One of this country’s most important artists of the early 20th century and a highly respected teacher, John Sloan (1871-1951) spent five summers—1914 through 1918—living and working on Cape Ann. During that time he created nearly 300 finished oil paintings, using Gloucester’s rugged landscape as a backdrop to experiment with color and explore ideas about form, texture and light. Arguably the most productive period of his career, the body of work that Sloan created during this time continues to astonish and delight viewers a century after it was completed.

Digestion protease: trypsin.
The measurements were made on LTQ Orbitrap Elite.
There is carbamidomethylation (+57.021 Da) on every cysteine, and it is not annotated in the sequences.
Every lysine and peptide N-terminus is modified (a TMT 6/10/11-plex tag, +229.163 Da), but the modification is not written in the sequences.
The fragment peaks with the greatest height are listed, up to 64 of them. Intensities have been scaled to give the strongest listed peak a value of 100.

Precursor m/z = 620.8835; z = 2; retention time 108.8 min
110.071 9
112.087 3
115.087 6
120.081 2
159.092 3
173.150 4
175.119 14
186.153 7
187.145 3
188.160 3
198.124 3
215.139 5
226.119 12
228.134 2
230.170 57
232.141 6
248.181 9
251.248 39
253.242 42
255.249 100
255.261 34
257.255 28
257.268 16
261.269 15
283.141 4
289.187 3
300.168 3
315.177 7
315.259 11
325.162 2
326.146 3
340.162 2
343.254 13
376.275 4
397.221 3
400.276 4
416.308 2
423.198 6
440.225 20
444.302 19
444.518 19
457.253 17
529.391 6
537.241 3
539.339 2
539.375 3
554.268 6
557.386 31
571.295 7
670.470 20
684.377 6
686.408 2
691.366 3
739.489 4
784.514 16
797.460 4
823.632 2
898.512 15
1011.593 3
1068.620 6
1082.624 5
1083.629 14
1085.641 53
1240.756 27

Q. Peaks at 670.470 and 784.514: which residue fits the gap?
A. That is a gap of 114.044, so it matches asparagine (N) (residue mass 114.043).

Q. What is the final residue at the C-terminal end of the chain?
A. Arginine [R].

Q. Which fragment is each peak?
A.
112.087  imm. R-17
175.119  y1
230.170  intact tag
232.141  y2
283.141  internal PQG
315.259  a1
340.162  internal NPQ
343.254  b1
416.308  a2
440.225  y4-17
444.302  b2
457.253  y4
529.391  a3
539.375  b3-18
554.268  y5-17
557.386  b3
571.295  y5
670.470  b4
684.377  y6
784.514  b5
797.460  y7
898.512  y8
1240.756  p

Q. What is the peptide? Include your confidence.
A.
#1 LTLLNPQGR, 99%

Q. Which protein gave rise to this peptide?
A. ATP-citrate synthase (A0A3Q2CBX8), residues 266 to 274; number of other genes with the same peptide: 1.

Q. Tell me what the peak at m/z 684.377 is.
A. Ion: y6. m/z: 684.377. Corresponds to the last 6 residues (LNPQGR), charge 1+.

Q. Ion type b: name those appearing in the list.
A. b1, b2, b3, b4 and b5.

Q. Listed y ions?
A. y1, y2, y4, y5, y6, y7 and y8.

The Cape Ann Museum is proud to have five major works by John Sloan in its permanent collection: Sunflowers, Rocky Neck, 1914; Old Cone (Uncle Sam), 1914; Glare on the Bay, c.1914; Red Warehouses at Gloucester, 1914; and Dogtown, Ruined Blue Fences, 1916. Approximately 30 additional works, drawn from public and private collections across the country, will also be on display.
Image: John Sloan (1871-1951), Glare on the Bay, c. 1914. Oil on canvas. Gift of Robert L. and Elizabeth French, 2009. [2009.51.11]